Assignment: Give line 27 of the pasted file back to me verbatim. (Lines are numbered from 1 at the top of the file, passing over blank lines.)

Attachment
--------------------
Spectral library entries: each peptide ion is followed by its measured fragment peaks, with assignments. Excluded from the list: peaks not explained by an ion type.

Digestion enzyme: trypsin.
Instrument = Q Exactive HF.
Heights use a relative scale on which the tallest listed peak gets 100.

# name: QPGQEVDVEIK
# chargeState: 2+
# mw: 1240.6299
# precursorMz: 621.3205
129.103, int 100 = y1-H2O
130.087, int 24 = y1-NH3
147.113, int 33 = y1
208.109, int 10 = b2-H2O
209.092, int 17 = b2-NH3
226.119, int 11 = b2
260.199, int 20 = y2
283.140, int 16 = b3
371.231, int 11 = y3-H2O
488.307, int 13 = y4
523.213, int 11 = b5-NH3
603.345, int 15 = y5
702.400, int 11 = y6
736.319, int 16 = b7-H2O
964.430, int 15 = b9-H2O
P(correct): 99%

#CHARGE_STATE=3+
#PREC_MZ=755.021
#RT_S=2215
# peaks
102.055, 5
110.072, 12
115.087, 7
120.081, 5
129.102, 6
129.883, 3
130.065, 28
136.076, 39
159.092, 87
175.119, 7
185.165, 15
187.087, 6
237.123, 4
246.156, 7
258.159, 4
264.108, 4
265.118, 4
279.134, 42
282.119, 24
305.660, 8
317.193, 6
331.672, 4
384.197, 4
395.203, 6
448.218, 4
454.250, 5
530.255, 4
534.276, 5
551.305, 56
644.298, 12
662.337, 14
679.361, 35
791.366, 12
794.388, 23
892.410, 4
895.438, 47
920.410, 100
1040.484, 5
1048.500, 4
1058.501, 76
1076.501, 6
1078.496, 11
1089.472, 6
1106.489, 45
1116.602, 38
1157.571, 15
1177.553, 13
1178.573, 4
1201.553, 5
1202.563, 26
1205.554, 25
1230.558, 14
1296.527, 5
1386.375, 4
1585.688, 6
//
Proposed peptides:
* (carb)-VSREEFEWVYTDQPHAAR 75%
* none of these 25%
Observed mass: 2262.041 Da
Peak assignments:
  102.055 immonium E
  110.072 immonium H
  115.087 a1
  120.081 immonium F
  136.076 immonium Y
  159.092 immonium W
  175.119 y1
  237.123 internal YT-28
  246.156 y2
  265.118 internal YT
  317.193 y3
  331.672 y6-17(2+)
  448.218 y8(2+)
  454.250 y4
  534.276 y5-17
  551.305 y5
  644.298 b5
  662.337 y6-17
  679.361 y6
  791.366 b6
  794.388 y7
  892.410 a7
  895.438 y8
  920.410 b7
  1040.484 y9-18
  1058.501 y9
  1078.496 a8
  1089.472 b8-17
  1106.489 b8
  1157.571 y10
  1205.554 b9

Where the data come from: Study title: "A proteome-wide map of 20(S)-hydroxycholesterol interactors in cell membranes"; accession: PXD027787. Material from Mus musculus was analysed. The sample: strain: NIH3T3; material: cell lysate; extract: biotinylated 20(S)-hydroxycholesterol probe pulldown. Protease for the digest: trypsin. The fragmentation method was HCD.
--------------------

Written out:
#RT_S=2215